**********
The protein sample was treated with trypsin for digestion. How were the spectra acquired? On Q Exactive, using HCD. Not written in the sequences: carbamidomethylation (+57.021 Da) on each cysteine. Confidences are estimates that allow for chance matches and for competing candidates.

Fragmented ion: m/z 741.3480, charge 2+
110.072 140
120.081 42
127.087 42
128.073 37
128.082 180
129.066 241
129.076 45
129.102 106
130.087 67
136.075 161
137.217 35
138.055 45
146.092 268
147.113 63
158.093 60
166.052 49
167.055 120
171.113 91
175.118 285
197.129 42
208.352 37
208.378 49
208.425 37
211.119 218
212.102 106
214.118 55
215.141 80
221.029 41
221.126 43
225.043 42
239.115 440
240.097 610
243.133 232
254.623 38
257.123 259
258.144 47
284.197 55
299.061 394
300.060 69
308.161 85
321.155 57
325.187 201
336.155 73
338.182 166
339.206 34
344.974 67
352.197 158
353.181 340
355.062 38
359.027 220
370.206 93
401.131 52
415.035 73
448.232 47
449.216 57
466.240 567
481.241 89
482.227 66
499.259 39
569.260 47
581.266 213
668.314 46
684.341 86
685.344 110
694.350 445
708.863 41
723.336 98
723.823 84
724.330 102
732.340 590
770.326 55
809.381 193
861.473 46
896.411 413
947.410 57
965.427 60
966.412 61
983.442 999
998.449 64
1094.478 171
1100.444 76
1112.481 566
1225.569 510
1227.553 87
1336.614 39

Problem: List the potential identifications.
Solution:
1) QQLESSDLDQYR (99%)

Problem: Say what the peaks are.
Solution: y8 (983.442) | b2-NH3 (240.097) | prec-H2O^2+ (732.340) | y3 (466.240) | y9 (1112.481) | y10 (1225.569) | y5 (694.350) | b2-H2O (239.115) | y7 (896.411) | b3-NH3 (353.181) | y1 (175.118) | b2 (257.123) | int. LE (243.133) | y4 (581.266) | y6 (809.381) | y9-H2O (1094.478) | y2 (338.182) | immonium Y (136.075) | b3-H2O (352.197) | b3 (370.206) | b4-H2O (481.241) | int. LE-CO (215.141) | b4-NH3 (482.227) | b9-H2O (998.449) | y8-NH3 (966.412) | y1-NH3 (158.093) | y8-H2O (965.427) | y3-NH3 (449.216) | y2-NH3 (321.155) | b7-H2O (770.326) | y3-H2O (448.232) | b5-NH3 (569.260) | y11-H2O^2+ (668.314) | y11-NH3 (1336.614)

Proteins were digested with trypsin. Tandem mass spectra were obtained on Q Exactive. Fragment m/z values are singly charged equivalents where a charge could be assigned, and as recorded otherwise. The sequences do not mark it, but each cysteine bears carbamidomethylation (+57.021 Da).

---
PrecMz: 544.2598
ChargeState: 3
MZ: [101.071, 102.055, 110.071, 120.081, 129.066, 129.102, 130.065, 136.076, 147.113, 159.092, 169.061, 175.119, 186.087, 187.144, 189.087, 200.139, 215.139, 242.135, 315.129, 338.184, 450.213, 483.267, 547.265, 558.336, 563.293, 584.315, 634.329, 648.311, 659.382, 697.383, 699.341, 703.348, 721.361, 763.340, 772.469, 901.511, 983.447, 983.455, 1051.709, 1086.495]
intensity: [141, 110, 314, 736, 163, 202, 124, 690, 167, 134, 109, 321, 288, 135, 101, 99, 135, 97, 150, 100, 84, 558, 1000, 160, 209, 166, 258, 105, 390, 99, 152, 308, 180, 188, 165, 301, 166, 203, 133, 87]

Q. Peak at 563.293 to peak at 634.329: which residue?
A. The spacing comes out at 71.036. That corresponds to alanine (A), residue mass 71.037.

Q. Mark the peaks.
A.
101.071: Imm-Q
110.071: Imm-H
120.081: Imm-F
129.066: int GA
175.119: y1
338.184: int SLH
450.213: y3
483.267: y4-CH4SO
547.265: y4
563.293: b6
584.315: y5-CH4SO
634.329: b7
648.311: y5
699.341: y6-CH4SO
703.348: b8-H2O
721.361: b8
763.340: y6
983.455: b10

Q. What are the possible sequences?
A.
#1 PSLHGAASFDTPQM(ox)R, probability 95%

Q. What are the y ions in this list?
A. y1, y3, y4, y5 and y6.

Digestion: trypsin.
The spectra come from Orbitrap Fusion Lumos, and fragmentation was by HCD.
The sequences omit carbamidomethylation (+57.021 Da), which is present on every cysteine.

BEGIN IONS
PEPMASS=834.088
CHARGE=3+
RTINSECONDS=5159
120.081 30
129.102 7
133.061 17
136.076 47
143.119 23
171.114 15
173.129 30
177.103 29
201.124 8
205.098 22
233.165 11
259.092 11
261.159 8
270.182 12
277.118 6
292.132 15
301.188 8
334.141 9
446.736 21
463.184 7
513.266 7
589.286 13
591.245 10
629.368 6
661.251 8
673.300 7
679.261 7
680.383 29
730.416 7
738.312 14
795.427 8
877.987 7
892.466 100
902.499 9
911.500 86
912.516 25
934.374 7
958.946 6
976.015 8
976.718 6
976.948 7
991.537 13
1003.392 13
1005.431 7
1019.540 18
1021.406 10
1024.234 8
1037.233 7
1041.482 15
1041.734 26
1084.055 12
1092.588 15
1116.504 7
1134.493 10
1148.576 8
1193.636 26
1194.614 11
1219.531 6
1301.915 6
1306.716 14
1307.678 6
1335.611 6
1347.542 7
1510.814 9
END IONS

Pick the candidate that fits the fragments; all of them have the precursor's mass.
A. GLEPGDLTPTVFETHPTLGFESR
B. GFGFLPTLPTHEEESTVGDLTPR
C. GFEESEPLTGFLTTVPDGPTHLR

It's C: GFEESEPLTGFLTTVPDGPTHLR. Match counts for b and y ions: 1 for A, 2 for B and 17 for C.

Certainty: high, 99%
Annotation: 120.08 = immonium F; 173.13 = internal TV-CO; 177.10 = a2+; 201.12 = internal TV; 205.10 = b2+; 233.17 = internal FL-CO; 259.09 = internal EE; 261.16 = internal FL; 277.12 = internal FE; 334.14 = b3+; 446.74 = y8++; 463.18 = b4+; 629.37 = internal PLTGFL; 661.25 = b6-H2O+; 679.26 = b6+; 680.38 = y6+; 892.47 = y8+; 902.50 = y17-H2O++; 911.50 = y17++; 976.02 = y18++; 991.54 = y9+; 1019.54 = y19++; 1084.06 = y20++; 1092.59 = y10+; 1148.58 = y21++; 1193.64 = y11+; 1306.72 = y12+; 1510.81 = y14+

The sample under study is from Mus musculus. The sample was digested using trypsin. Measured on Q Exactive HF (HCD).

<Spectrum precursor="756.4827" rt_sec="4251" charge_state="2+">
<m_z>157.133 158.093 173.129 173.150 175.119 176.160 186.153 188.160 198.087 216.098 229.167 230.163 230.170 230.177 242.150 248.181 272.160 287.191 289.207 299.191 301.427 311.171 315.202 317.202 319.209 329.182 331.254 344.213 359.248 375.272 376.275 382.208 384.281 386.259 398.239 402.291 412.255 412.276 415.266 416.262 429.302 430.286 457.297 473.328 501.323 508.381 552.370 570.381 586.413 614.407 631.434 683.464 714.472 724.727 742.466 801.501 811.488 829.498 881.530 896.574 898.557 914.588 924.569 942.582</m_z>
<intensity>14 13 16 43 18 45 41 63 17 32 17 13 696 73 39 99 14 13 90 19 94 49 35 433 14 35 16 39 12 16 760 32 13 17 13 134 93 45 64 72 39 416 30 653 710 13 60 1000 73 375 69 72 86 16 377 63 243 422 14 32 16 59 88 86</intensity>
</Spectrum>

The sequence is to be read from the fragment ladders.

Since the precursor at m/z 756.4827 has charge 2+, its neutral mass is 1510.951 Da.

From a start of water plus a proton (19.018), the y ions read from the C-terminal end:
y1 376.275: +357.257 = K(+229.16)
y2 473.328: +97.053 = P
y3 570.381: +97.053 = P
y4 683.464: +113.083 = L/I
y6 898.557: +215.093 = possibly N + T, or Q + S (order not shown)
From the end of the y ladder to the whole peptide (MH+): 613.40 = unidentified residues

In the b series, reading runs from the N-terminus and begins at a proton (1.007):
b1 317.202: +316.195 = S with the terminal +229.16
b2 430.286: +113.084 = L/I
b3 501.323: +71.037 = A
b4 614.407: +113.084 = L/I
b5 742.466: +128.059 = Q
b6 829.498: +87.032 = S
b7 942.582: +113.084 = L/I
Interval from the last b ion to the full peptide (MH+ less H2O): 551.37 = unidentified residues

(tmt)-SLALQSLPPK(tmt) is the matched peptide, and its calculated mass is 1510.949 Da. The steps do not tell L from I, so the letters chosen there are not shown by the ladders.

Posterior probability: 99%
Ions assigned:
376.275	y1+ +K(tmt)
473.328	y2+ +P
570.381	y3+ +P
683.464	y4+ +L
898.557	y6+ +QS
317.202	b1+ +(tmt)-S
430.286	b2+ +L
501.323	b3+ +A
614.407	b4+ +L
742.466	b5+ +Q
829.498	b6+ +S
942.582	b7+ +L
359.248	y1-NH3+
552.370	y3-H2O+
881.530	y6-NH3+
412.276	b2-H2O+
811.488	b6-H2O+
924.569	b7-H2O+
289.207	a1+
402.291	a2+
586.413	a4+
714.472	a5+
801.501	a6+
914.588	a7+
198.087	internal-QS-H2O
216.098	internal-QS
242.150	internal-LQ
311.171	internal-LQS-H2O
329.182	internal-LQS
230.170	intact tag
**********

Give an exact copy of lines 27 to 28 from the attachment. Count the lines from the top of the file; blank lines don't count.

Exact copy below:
212.102 106
214.118 55